What are the New Reporting Obligations under New Jersey’s Unemployment Compensation Law?

June 8, 2023

Governor Phil Murphy signed several substantial amendments into law that impact employer compliance with the New Jersey Unemployment Compensation law. This article emphasizes the significant amendments that will take effect beginning on July 31, 2023.

Existing New Jersey law requires employers to provide separated employees with Form BC-10 immediately upon the separation from employment, but starting July 31, when providing the BC-10 form, employers will also be required to send electronically “immediately and simultaneously” (1) the benefit determination information and (2) a copy of Form BC-10 to the Department of Labor and Workforce Development. (“DLWD”). This new benefit determination form contains directions for employers that enumerate what information is required for an employer to provide to the DLWD, while the BC-10 form is still required to be sent to the DLWD.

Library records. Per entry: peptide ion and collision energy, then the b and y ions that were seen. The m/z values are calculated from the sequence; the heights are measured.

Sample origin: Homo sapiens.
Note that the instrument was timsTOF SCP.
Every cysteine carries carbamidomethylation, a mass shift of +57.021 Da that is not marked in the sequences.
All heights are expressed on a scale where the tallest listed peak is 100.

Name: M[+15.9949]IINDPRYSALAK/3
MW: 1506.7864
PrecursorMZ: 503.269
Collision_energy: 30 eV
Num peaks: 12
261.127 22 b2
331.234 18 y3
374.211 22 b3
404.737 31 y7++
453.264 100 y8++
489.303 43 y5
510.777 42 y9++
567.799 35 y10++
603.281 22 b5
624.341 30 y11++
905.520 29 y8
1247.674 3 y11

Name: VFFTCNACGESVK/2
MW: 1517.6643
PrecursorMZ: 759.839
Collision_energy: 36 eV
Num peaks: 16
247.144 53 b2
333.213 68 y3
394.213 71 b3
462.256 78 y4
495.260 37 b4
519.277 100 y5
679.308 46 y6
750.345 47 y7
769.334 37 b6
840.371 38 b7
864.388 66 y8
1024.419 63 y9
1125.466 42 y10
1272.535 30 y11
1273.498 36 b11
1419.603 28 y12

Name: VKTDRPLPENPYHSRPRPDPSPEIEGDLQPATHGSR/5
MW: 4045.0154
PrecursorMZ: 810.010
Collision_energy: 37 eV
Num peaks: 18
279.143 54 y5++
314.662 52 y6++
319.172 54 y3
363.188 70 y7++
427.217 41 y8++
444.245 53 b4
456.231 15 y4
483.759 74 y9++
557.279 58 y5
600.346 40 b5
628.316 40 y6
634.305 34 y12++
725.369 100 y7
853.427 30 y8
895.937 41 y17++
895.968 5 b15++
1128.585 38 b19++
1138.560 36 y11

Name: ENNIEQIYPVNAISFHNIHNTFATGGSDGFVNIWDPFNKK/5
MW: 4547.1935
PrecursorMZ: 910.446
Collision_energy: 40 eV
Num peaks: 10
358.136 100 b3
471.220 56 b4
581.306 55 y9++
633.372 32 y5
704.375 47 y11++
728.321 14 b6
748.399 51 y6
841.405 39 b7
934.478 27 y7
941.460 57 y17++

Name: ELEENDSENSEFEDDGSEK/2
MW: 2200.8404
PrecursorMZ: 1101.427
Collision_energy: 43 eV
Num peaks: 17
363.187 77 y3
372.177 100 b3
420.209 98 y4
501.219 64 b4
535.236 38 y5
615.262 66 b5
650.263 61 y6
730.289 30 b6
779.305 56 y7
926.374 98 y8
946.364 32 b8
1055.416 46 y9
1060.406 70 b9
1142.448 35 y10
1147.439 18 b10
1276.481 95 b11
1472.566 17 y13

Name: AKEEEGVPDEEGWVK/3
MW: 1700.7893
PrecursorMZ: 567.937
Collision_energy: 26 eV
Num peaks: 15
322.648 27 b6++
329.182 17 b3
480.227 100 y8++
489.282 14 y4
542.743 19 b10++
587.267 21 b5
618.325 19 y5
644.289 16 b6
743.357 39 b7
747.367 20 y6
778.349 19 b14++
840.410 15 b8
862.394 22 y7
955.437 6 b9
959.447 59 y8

The second amendment deals with the deadlines of the forms which are effective on July 31, 2023.

  • DLWD Notification to Employer – There is currently no existing deadline. The new deadline will be within 7 days of first occurrence of (1) file of claim, or (2) the employer providing benefit determination information.
  • Deadline for Employer Response to DLWD Request for Information – The current deadline is 10 days. The new deadline will be 7 days.
  • Initial Benefit Determination – The current deadline is 2 weeks. The new deadline will be 3 weeks.
  • Appeals of Initial Benefit Determination – The current deadline is 7 or 10 days for claimants and 7 days after delivery for employers. The new deadline for the claimant will be 21 days of mailing and 7 days after confirmed receipt (including by electronic means. i.e., email) for employers.
  • Appeals of Subsequent Benefits Determination – The current deadline is not available. The new deadline for claimants will be 7 days.

Lastly, the amendments pose stricter fines on employers if they fail to provide separation information to the New Jersey DLWD. Under the new amendments, employers who “willfully fail or refuse to furnish any reports or information” can be liable for $500 fines or 25% of the amount fraudulently withheld, whichever is greater. Our New Jersey clients should note these upcoming changes and reach out to us for any questions on the updated obligations.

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